New report says next-gen OLED Samsung TVs may not launch this year

Samsung is locked in a battle with… Samsung… over prices of the advanced QD-OLED TV technology, apparently

Samsung QD Display logo
(Image credit: Samsung)

The TV world is in for a shake-up this year, because we're about to see the first ever QD-OLED screens, which combine the per-pixel lighting and contrast that makes the best OLED TVs so good, with the added brightness and colours of Quantum Dots, as used in Samsung QLED TVs. It should be the best of both worlds, and the first TV announced with a QD-OLED screen is the Sony A95K.

What's strange about Sony being the first to reveal a TV is that QD-OLED technology is actually being made by Samsung Display – and it's widely known that Samsung is planning to launch a QD-OLED TV too, partly because it actually won an award at CES for just such a TV. But it hasn't officially announced a product yet.

So where is Samsung's TV? A new report from The Elec (opens in new tab) (via OLED-info.net (opens in new tab)) sheds some light on this, and it sounds like it's tied right into our story yesterday about why you should expect QD-OLED screens to be pricey.

The first thing you need to know: Samsung Electronics (which builds and sells TVs) is effectively a different company to Samsung Display (which manufactures TV screen panels), despite both being under the same umbrella. Samsung Display sells screens to lots of companies, and Samsung Electronics buys them at a price, just like anyone else who wants them.

The issue here apparently is how high the price of QD-OLED panels are. Samsung Electronics wants to buy them for the same price that it can buy regular (non Quantum Dot) OLED panels. But as our story above says, QD-OLED screens are incredibly inefficient to produce right now, making them more expensive.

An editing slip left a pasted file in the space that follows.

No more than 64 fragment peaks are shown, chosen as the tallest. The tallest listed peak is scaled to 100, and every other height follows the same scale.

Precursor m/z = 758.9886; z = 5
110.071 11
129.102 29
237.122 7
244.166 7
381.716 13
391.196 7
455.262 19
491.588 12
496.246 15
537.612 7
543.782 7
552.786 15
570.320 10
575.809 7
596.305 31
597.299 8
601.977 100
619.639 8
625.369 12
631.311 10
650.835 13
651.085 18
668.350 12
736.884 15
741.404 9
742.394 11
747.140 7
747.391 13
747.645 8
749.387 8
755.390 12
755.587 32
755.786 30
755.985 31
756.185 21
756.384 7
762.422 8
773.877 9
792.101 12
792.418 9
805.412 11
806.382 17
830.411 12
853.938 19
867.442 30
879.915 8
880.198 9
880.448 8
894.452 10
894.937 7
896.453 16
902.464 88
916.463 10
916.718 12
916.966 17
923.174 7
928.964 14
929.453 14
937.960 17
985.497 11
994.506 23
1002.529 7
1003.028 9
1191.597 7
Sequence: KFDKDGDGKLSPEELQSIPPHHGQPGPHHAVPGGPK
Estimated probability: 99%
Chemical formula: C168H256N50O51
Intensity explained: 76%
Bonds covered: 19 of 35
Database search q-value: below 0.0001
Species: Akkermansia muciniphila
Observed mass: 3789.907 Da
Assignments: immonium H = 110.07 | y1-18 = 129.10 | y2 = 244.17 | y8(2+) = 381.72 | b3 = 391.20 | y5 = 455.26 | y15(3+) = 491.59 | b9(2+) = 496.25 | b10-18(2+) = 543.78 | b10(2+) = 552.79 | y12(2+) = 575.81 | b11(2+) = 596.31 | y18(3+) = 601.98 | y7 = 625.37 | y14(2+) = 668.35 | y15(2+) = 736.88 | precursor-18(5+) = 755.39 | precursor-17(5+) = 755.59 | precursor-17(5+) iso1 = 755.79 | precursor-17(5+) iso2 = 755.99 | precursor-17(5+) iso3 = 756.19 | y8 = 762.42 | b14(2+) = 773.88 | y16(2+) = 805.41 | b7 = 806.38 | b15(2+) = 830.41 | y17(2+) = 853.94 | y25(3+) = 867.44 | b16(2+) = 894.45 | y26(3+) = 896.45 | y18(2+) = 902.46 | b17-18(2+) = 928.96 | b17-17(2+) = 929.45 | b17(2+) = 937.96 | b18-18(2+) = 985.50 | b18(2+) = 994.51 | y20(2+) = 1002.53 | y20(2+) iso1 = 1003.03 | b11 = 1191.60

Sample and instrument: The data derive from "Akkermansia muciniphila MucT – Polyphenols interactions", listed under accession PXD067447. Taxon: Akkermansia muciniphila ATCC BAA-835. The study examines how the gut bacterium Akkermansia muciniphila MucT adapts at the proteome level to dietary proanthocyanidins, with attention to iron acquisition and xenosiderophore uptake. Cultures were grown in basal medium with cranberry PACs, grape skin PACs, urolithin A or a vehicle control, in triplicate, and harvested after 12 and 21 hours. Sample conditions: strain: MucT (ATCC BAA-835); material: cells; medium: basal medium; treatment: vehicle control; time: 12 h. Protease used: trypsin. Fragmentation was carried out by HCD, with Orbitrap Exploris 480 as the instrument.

Whereas Sony has presumably decided that the high cost is worth paying, Samsung Electronics has not, according to The Elec's report. So it's locked in a battle of wills with Samsung Display, insisting that the price needs to come down… and saying that it'll either delay the launch of a QD-OLED TV until later into 2022, or even push it completely to 2023 if it can't get them for the price it wants.

But this is a bit of a chicken-and-egg scenario, because Samsung Display is reportedly saying that it won't decide whether to invest more money into QD-OLED production (which would bring the price down) without seeing how well the technology sells in 2022. And it's hard to see how QD-OLED could hope to sell big numbers without the might of Samsung Electronics behind it.

Why is Samsung being tough on price?

Some reports have said that Samsung is keen for its first OLED TVs to sit slightly under its Neo QLED LCD TVs when it comes to price and market position, so that its QLED brand remains the 'premium' option in people's eyes. Right now, we get the sense that a QD-OLED TV would have to be priced close to what its 8K TVs cost – or at the very least, in line with Samsung's most expensive 4K TVs.

So who will blink first? Will Samsung Display take a hit on profits in order to get QD-OLED in front of more people (and into our list of the best Samsung TVs)? Will Samsung Electronics launch a more premium-priced TV than it wanted? Or will QD-OLED just become a curiosity with a soft launch in 2022, with 2023 being the year it arrives properly?

It'll be a shame if it's the latter, because early eyes-on reports say it could be pretty stunning. But there's plenty of 2022 left for things to change…

Matt is T3's former AV and Smart Home Editor (UK), master of all things audiovisual, overseeing our TV, speakers and headphones coverage. He also covered smart home products and large appliances, as well as our toys and games articles. He's can explain both what Dolby Vision IQ is and why the Lego you're building doesn't fit together the way the instructions say, so is truly invaluable. Matt has worked for tech publications for over 10 years, in print and online, including running T3's print magazine and launching its most recent redesign. He's also contributed to a huge number of tech and gaming titles over the years. Say hello if you see him roaming the halls at CES, IFA or Toy Fair. Matt now works for our sister title TechRadar.